The Research Center for Environmental Medicine will have the great honor to invite Dr. Che-Hong Chen from Dept. of Chemical and Systems Biology, Stanford University, School of Medicine, Stanford, CA, U.S.A. We will host a special lecture and round table discussion on October 23, 2018. Welcome to join the discussion, if you are interested in his research filed or going abroad for further research in the Stanford University. The detail informations are as followed:
October 23, 2018 (Tue.) 13:30pm-15:30pm
First Conference Room (2nd floor), Li-Hsueh Building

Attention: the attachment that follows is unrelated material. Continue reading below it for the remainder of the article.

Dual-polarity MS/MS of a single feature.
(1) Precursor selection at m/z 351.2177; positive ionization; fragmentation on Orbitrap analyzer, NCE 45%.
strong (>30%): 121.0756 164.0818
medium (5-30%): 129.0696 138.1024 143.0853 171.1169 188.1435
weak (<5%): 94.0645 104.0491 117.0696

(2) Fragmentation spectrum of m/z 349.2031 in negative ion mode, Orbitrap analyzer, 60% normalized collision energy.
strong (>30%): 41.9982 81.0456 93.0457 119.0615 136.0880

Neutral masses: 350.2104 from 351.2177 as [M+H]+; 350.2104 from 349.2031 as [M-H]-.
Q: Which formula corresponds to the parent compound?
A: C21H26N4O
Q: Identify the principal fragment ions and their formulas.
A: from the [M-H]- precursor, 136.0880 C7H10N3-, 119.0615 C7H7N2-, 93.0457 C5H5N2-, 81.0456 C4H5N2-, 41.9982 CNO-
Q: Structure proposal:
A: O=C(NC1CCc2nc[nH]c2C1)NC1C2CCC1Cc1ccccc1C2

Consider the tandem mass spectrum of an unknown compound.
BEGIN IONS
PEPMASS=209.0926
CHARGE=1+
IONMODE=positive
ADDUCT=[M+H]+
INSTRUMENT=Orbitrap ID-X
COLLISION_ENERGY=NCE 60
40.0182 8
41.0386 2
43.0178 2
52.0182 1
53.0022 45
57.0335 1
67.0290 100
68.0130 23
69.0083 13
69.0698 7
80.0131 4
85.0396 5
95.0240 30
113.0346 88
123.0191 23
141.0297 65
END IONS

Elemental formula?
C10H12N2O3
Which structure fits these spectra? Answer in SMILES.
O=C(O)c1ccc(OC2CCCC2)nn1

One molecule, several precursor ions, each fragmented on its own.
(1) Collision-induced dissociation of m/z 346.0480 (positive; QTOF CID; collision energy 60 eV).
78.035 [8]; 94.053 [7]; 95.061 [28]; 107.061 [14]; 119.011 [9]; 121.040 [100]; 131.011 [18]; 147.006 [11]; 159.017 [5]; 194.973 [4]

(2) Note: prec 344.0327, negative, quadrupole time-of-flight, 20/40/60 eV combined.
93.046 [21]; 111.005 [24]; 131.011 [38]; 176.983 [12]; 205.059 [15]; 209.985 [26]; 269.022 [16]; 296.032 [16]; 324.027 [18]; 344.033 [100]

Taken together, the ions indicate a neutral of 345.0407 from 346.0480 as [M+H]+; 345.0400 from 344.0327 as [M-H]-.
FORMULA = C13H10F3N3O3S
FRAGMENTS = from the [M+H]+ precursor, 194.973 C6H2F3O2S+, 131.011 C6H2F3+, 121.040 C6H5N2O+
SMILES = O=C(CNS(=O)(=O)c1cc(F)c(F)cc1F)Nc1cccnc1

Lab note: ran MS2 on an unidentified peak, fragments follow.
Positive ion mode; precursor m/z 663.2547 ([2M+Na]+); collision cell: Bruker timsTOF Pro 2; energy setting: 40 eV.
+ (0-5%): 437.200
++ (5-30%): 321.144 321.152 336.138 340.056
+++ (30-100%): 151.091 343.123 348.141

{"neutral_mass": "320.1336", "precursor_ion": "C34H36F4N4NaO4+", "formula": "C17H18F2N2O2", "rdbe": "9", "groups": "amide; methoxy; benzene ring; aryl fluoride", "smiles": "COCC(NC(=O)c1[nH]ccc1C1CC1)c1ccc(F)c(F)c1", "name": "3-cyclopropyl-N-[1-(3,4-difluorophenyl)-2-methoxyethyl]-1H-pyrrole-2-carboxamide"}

Dr. Che-Hong Chen, a molecular biologist and geneticist, has been working as a senior research scientist at Stanford University, School of Medicine, for the past 26 years. Dr. Chen's early research includes the characterization of the first intra-cellular receptor for protein kinase C and its protein-protein interaction with other signaling molecules. Dr. Chen's past research interests focused on the role of ethanolmediated cardioprotection against ischemia-reperfusion injuries. These studies led to his discovery of the important detoxifying function of aldehyde dehydrogenase (ALDH) in the heart. More recently, Dr. Chen has been studying the ALDH gene family and its association with human diseases. By high-throughput screening of small molecule libraries, Dr. Chen pioneered the discovery of a class of novel enzyme activators and inhibitors of aldehyde dehydrogenase. His work has been published in high journals such as Science, Nature Structure and Molecular Biology, PNAS, Science Translational Medicine and Physiological Reviews. Together with Dr. Daria Mochly-Rosen at Stanford University, Dr. Chen co-founded ALDEA Pharmaceuticals in 2011 and Aviv Therapeutics in 2016 to translate these small molecular ALDH modulators for clinical applications. The ALDH program is currently under development by Foresee Pharmaceuticals based in Taiwan. Dr. Chen's goals are to further understand and to bring these ALDH modulators into therapeutics for human diseases that are associated with reactive and toxic aldehydes. One of the mutations in the ALDH gene family is the common East Asian-specific point mutation of ALDH2 which is present in nearly 560 million people or 8% of the world population and causes the wellknown Asian Alcohol Flushing Syndrome. The ALDH2 mutation leads to a deficiency in the capacity of aldehyde detoxification and is associated with high risks of acetaldehyde-induced cancers and other diseases. Using an ALDH2 deficient mouse model, Che-Hong is currently identifying new molecular and pathological targets that are susceptible to toxic and reactive aldehydes. Dr. Chen is an internationally recognized leader in basic and clinical research of aldehyde toxicity and genetic deficiency of ALDH2 and G6PD. He is also an expert in translational research for drug discovery and development and is often invited to speak in the U.S. and other countries including Japan, Brazil, Greece, China and Taiwan. Since 2015, Dr. Chen has initiated and served as the Chief Executive Officer of the Stanford-Taiwan ALDH2 Deficiency Research (STAR) Consortium. The STAR consortium is devoted to the promotion of multidisciplinary international collaboration of basic and clinical research on ALDH2 deficiency and its related diseases between Taiwan and Stanford University. The mission of the consortium also includes public health education and public awareness of ALDH2 deficiency, acetaldehyde toxicity and cancer prevention for the East Asian populations. More recently, Dr. has launched and founded a non-profit, citizen group called Taiwan Alcohol Intolerance Education Society (TAIES) to further advance the goal of ALDH2 deficiency education and public awareness on alcohol-related health issues in Taiwan.